In God Grew Tired of Us, John Bul Dau describes his traumatic journey as a Lost Boy of Sudan. As I am reading this book, I cannot stop thinking about the current plight of Syrian refugees. In Dau’s preparatory class to get him ready to come to America he said he was filled with hope by the introduction in a book titled Welcome to the United States: A Guidebook for Refugees, given to him by his teachers. “In part it said ‘As a refugee, you may have lost everything, but in the United States, you are offered a chance to start over and build your life…You bring the gifts of your special talents, your background and culture, and your courage.’”
I cannot imagine how scary it was for Dau when he first moved to the U.S. and I certainly cannot imagine what it must have been like for Dau to leave his village and walk hundreds of miles through swamps and deserts watching people around him die from gunfire, disease, animal attacks, and starvation. And I cannot imagine what those in Syria and other Middle Eastern and north African countries are going through either. I find it terribly disheartening that the United States has done so little to help these displaced people. According to Amnesty International,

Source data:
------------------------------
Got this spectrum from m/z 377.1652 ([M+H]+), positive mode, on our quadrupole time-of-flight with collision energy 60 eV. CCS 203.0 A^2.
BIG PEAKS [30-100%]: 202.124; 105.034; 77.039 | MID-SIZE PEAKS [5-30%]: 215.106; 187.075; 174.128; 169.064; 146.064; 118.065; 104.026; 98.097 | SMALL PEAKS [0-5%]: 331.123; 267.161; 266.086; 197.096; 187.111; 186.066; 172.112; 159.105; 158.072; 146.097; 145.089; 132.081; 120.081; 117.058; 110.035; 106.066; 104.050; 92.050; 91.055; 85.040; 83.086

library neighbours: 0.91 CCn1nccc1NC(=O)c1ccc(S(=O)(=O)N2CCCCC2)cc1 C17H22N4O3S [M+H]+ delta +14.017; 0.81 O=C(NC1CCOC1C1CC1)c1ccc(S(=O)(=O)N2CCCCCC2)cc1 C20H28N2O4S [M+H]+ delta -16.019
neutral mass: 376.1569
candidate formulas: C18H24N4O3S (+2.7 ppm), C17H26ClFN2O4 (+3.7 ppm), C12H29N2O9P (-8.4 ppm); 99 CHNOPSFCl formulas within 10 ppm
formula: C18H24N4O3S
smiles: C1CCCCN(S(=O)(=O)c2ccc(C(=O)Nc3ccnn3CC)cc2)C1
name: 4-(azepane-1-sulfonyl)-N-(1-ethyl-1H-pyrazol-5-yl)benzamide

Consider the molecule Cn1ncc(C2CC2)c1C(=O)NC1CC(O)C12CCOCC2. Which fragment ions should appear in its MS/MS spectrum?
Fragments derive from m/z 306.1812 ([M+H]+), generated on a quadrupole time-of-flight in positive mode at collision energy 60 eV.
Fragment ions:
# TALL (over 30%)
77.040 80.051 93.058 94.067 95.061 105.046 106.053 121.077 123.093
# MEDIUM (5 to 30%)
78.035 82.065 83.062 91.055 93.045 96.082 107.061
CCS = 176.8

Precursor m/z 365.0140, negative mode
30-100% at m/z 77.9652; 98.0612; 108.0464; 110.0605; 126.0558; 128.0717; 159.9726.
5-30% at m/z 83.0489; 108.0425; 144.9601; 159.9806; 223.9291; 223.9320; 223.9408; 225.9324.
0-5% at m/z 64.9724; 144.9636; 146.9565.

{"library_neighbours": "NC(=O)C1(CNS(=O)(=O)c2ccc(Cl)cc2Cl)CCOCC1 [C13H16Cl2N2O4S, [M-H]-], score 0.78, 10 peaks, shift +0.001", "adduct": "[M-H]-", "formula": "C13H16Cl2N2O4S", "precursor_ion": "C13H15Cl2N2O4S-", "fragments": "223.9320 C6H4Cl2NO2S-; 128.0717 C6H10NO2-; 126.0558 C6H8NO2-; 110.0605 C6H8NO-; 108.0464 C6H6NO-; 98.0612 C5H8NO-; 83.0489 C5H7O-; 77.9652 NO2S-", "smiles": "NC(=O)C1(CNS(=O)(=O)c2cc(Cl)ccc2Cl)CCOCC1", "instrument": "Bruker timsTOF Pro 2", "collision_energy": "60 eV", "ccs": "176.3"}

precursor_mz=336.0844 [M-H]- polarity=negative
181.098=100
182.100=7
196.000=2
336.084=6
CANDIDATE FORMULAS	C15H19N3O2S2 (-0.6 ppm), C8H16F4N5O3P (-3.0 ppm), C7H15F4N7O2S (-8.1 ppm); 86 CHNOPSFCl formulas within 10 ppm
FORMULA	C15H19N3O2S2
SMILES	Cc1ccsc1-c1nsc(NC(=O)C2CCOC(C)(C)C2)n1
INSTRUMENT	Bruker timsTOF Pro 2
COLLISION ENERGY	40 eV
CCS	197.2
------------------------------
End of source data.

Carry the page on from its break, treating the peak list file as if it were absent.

“Dozens of hateful anti-refugee bills have been introduced in Congress—and dangerous anti-refugee rhetoric is getting louder than ever. There are 60 million refugee and displaced persons. All countries have an obligation to help, but most rich countries have left poorer, mainly Middle Eastern, African, and South Asian countries to host 86% of the global refugee population.
Regarding Syria specifically, 95% of Syrian refugees are hosted in just 5 countries. I don’t claim to be a strong social activist but I feel and hear a calling to get more involved. How can I just sit and watch what is going in the world in the luxury of my nice home, in my nice neighborhood, in my nice town that’s in my nice country and do nothing except teach about it? How can I teach about it and not do more. Sounds almost hypocritical. Things may look nice on the outside but on the inside I see many frightened citizens and government leaders who have not done enough. I don’t believe in just pointing fingers because if I’m not part of the problem there is no solution.
So what have I done? So far I have done little except to call and email Senators Perdue and Isakson to urge them to open our doors to resettle refugees in the United States. My goal is more and I will blog about my journey as I go.